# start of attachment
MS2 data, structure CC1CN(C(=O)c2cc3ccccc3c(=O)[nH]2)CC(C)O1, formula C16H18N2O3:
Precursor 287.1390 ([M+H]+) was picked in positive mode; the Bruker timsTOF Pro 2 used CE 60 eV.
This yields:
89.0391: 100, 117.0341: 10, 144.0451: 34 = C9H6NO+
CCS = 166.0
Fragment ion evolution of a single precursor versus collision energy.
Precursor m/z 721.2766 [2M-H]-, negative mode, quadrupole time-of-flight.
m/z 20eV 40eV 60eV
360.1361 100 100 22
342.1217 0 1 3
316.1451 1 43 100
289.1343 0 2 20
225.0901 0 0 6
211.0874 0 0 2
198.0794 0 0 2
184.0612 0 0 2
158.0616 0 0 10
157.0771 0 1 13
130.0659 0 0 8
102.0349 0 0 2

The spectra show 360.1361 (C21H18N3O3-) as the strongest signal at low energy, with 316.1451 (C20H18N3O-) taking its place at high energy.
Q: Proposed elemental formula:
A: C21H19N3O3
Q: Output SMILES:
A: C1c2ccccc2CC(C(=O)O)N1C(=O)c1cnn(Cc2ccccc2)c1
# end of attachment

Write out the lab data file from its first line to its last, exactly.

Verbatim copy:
MS2 data, structure CC1CN(C(=O)c2cc3ccccc3c(=O)[nH]2)CC(C)O1, formula C16H18N2O3:
Precursor 287.1390 ([M+H]+) was picked in positive mode; the Bruker timsTOF Pro 2 used CE 60 eV.
This yields:
89.0391: 100, 117.0341: 10, 144.0451: 34 = C9H6NO+
CCS = 166.0
Fragment ion evolution of a single precursor versus collision energy.
Precursor m/z 721.2766 [2M-H]-, negative mode, quadrupole time-of-flight.
m/z 20eV 40eV 60eV
360.1361 100 100 22
342.1217 0 1 3
316.1451 1 43 100
289.1343 0 2 20
225.0901 0 0 6
211.0874 0 0 2
198.0794 0 0 2
184.0612 0 0 2
158.0616 0 0 10
157.0771 0 1 13
130.0659 0 0 8
102.0349 0 0 2

The spectra show 360.1361 (C21H18N3O3-) as the strongest signal at low energy, with 316.1451 (C20H18N3O-) taking its place at high energy.
Q: Proposed elemental formula:
A: C21H19N3O3
Q: Output SMILES:
A: C1c2ccccc2CC(C(=O)O)N1C(=O)c1cnn(Cc2ccccc2)c1